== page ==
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Moody's in its statement said that it could upgrade India's rating in the next 12-18 months if the policy measures announced by the government succeed in propelling the higher economic growth rate.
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Moody’s Rating & the Surge of Indian Economy
Moody’s, the international agency rating the credit worthiness of sovereign nations, upgraded India’s outlook from ‘stable’ to ‘positive’ on April 9, 2015 while appreciating the recent policy measures taken by the government. However, the Baa3 rating accredited to India was not changed. Moody’s in its statement said that it could upgrade India’s rating in the next 12-18 months if the policy measures announced by the government succeed in propelling the higher economic growth rate. Prior to the Moody’s announcement, the International Monetary Fund (IMF) too projected that India will overtake China as the fastest growing emerging economy in 2015-16 by clocking a growth rate of 7.5 per cent, helped by its recent policy initiatives, pick-up in investments and lower oil prices. World Bank too had forecasted similar GDP growth outlook for India for the current fiscal year.
Credit Ratings & Their Impact
Credit rating agencies like Standard and Poor, Fitch and Moody’s etc rate all the countries of the world according to their credit worthiness. These ratings help the investors to prioritize their investment in foreign countries in accordance with the risk attached to the capital and expected returns on their investment. In other words, these rating presents an idea about the prevailing invest climate in a particular country. However, there are several other factors upon which the flow of funds to a particular country depends. For instance, in a country like Afghanistan, even if favourable policies are made to attract the investment, if the security scenario remains fragile, investment flows into the country would remain low despite a favourable credit rating.
Ratings and Indian Growth Scenario
In the backdrop of reform initiatives undertaken by the Government of India, Moody’s upgraded the outlook for India from stable to positive thus giving a hint to the investors about the increased growth rate of Indian economy in coming days. The high saving and investment rate, economic diversity and favourable demographics were important factors behind the faster growth of Indian economy during the past decade.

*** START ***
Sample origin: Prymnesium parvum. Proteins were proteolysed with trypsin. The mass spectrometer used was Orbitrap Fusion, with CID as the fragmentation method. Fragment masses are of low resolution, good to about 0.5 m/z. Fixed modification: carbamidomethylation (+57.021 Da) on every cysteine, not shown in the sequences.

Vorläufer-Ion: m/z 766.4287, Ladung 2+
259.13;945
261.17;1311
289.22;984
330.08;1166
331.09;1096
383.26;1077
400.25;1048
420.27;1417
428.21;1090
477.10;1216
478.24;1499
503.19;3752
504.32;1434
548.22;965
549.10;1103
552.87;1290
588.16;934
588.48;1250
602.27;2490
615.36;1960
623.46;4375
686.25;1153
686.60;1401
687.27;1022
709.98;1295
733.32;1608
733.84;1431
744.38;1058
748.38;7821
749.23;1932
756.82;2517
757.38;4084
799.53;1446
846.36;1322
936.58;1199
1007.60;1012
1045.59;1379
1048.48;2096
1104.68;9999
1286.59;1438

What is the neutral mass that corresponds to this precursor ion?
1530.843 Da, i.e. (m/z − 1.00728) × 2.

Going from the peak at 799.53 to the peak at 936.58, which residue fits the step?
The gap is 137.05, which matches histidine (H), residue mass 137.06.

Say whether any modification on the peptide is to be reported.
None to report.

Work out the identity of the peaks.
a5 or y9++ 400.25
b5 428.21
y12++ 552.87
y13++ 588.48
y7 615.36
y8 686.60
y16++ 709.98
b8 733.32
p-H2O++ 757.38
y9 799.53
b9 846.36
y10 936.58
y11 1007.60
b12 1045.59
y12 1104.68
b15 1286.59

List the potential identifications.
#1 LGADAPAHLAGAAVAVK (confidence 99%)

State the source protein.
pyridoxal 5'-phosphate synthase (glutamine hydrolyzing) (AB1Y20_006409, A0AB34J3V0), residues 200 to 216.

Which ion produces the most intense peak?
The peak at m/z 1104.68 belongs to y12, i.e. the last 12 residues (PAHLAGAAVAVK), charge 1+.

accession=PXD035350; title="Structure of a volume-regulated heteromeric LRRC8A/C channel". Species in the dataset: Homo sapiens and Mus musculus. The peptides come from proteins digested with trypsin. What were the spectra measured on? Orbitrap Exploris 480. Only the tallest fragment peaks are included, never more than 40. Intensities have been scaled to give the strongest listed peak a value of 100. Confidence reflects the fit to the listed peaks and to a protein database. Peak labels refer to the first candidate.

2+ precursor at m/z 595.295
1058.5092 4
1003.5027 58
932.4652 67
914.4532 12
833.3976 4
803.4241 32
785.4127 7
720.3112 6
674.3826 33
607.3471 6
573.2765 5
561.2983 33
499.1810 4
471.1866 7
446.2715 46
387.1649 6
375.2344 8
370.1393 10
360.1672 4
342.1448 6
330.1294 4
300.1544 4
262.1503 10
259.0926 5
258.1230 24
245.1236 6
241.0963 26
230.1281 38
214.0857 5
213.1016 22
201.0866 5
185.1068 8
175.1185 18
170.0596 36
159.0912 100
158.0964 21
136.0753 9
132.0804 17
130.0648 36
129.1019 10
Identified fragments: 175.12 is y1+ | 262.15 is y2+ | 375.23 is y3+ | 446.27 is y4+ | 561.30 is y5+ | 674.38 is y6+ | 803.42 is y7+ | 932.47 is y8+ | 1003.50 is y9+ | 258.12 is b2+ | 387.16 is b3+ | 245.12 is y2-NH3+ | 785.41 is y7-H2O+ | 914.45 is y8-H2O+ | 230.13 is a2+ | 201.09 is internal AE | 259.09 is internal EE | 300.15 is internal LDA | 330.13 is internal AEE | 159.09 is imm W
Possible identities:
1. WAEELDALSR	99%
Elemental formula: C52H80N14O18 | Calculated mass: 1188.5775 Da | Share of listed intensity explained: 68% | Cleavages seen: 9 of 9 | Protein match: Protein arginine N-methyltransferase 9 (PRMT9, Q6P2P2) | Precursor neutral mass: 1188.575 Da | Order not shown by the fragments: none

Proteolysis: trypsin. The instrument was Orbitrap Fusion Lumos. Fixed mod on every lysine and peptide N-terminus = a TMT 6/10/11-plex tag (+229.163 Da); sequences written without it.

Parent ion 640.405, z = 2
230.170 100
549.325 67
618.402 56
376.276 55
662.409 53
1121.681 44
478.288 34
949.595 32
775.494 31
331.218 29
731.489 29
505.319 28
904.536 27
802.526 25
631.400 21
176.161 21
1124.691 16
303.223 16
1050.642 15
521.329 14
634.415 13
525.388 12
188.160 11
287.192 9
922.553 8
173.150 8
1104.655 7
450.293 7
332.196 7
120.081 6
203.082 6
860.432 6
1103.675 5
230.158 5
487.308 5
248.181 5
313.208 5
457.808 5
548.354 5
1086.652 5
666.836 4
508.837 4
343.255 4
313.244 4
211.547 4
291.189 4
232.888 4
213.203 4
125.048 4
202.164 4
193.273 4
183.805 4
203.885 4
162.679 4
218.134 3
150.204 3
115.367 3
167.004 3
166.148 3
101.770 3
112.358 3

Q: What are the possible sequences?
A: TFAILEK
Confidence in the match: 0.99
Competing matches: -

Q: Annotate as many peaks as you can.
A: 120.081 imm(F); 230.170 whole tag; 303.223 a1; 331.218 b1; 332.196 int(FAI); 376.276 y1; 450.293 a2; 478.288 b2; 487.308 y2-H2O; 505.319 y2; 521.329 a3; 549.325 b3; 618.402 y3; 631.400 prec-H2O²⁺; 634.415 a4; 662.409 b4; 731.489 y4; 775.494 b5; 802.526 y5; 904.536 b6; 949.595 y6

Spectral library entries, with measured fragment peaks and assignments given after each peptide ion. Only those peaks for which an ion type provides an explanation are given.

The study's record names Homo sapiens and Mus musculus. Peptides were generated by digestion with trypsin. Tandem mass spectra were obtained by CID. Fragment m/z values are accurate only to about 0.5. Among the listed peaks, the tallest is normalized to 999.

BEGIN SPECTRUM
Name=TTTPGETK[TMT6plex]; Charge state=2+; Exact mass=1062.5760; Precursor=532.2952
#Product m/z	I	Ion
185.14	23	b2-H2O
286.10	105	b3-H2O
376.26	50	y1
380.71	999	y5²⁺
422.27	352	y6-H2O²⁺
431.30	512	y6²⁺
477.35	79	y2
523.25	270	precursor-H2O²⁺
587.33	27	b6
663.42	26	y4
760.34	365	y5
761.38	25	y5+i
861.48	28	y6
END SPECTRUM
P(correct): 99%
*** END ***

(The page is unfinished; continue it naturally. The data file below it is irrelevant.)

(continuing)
But inflationary pressures, occasional balance of payments pressures, and an uncertain regulatory environment had caused occasional volatility which derailed the growth process. These factors were mainly responsible lower grade investment rating by the credit rating agencies.
As per the Moody’s statement, current challenges which India had to address are on fiscal, inflation and infrastructure fronts. Also, India's banking system's asset quality, loan loss coverage and capital ratios are relatively weak. This poses sovereign credit risks because of the banks play most important role in financing growth. In the absence of any improvement in banking-system metrics over the coming months, India's sovereign credit profile will remain constrained.
Important economic fundamentals of Indian economy found by the Moody’s are as under –
• GDP per Capita (PPP basis) – USD 5,777 (2014)
• Real GDP growth – 7.4 % (2014-15)
• Inflation Rate (On the basis of Consumer Price Index) – 4.3 % (December 2014)
• Fiscal Deficit – 6.9 % (2014-15)
• Current Account Deficit (As percentage of GDP) - 1.1% (2014-15)
• External Debt (As percentage of GDP) - 22.8% (2014-15)
• Level of economic development: High level of economic resilience
• Default history: No default events (on bonds or loans) have been recorded since 1983.
In the coming months, if policymakers remain successful in their efforts to introduce growth-enhancing and growth-stabilizing economic and institutional reforms, in most likelihood, the rating would be upgraded; however, on the contrary, if government failed to strengthen fiscal and banking institutions, rating could be downgraded as well.
However, most analysts feel that high growth rate is likely in the coming months as currently there is lower inflation, oil prices are also on lower trajectory and some major reforms are also on the anvil. Thus current economic fundamentals are strong enough to give a positive outlook for the growth story in coming months.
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